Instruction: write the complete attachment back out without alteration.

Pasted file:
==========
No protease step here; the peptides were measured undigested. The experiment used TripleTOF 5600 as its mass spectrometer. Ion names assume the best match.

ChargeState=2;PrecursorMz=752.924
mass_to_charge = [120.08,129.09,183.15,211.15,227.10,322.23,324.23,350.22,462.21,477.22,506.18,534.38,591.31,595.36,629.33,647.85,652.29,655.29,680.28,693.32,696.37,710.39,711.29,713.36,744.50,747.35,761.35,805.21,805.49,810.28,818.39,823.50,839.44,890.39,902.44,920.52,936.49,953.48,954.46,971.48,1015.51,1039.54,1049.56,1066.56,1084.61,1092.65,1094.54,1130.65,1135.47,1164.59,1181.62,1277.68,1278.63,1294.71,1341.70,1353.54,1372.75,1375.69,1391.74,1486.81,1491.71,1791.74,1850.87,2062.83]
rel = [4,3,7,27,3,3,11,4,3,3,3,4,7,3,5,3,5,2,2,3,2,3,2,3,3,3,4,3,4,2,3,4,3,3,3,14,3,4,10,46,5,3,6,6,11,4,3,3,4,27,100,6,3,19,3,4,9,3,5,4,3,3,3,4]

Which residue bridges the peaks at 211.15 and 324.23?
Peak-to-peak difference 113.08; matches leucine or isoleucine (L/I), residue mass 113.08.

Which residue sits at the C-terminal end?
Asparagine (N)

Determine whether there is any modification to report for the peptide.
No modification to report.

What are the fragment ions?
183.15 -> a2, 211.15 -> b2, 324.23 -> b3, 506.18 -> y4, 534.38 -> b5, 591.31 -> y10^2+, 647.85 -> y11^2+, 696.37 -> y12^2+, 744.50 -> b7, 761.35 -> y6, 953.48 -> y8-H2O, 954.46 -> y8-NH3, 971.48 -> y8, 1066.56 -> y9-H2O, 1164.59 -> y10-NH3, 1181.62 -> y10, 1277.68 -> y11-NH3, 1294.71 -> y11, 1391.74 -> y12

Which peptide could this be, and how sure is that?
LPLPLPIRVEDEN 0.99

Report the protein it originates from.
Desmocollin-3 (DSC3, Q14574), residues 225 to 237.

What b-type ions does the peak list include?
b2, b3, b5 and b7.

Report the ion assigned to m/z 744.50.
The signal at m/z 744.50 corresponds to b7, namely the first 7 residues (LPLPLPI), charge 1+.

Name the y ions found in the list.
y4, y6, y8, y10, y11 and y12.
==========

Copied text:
No protease step here; the peptides were measured undigested. The experiment used TripleTOF 5600 as its mass spectrometer. Ion names assume the best match.

ChargeState=2;PrecursorMz=752.924
mass_to_charge = [120.08,129.09,183.15,211.15,227.10,322.23,324.23,350.22,462.21,477.22,506.18,534.38,591.31,595.36,629.33,647.85,652.29,655.29,680.28,693.32,696.37,710.39,711.29,713.36,744.50,747.35,761.35,805.21,805.49,810.28,818.39,823.50,839.44,890.39,902.44,920.52,936.49,953.48,954.46,971.48,1015.51,1039.54,1049.56,1066.56,1084.61,1092.65,1094.54,1130.65,1135.47,1164.59,1181.62,1277.68,1278.63,1294.71,1341.70,1353.54,1372.75,1375.69,1391.74,1486.81,1491.71,1791.74,1850.87,2062.83]
rel = [4,3,7,27,3,3,11,4,3,3,3,4,7,3,5,3,5,2,2,3,2,3,2,3,3,3,4,3,4,2,3,4,3,3,3,14,3,4,10,46,5,3,6,6,11,4,3,3,4,27,100,6,3,19,3,4,9,3,5,4,3,3,3,4]

Which residue bridges the peaks at 211.15 and 324.23?
Peak-to-peak difference 113.08; matches leucine or isoleucine (L/I), residue mass 113.08.

Which residue sits at the C-terminal end?
Asparagine (N)

Determine whether there is any modification to report for the peptide.
No modification to report.

What are the fragment ions?
183.15 -> a2, 211.15 -> b2, 324.23 -> b3, 506.18 -> y4, 534.38 -> b5, 591.31 -> y10^2+, 647.85 -> y11^2+, 696.37 -> y12^2+, 744.50 -> b7, 761.35 -> y6, 953.48 -> y8-H2O, 954.46 -> y8-NH3, 971.48 -> y8, 1066.56 -> y9-H2O, 1164.59 -> y10-NH3, 1181.62 -> y10, 1277.68 -> y11-NH3, 1294.71 -> y11, 1391.74 -> y12

Which peptide could this be, and how sure is that?
LPLPLPIRVEDEN 0.99

Report the protein it originates from.
Desmocollin-3 (DSC3, Q14574), residues 225 to 237.

What b-type ions does the peak list include?
b2, b3, b5 and b7.

Report the ion assigned to m/z 744.50.
The signal at m/z 744.50 corresponds to b7, namely the first 7 residues (LPLPLPI), charge 1+.

Name the y ions found in the list.
y4, y6, y8, y10, y11 and y12.